Peter Sedgwick

Life with Auntie

(Autumn 1964)

Peter Sedgwick, Life with Auntie, International Socialism (1st series), No.22, Autumn 1965. (review)
Transcribed by Ted Crawford.
Marked up by Einde O’Callaghan for the Marxists’ Internet Archive.

The Memoirs of Ivanov-Razumnik, translated and annotated by P.S. Squire, Oxford 35s.

These overwhelming memoirs are drawn almost exclusively from the author’s years in various prisons of the GPU, a body which he refers to, with his customary lightness of touch, as ‘Auntie’. R.V. Ivanov-Razumnik was a literary critic, sociologist and Populist thinker with no very active interest in politics: Victor Serge recalls him gratefully in his own memoirs as one of the last and most humane representatives of the critical intelligentsia of old Russia. The present account is of some documentary importance since Ivanov-Razumnik underwent several periods of incarceration, including nearly two years from 1937 to 1939. He is therefore in a position to trace the ups and downs of Auntie’s tactics and pre-occupations throughout the Purge. He writes with a gently ironic humour and a plain-spoken inwardness of feeling that enabled him to survive horrifying extremes of suffering and degradation. It is evident that at its worst – and thousands experienced it at its worst – the GPU was no different from the Gestapo. Owing to his personal authenticity, his complete lack of respect for authority and his great gifts for identification with others, Ivanov-Razumnik manages to capture the immediacies of his prison experience with unusual sharpness. The different sections of the memoirs were begun as soon as possible after the events they describe, and were worked over in the author’s wanderings in later life; he died in Munich in 1946, having escaped execution by a succession of flukes.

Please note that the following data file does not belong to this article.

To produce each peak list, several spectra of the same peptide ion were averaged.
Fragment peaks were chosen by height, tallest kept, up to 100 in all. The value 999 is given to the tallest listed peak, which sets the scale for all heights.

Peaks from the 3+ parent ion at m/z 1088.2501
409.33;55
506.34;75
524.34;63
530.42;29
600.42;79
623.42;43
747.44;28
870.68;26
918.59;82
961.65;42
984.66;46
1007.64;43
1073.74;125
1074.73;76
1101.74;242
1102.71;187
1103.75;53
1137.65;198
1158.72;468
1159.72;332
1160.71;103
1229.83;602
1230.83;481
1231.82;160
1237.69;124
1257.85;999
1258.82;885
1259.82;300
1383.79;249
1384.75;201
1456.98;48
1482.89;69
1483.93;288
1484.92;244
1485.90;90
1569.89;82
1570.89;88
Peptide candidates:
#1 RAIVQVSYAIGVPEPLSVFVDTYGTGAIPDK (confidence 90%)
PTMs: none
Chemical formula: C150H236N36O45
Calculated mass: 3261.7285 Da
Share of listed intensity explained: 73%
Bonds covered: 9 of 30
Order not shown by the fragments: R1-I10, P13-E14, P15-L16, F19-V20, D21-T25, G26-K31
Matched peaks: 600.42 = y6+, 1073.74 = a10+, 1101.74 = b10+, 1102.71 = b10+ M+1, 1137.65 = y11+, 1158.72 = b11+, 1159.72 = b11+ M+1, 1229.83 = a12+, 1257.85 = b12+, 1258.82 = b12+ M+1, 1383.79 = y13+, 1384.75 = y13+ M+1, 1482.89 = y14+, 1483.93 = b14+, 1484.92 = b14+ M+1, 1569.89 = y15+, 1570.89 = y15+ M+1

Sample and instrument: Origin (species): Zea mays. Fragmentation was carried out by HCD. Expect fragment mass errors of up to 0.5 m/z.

The present work, excellently translated, is a testimony not only to the frightfulness of the Terror but to the unvanquishable humanity of those who endured it. More than any possible theoretical statement, it communicates and crystallises the socialist moral philosophy of personalism or ‘immanent subjectivism’ to which the author so tenaciously adhered.

Peter Sedgwick


Last updated on 20.8.2007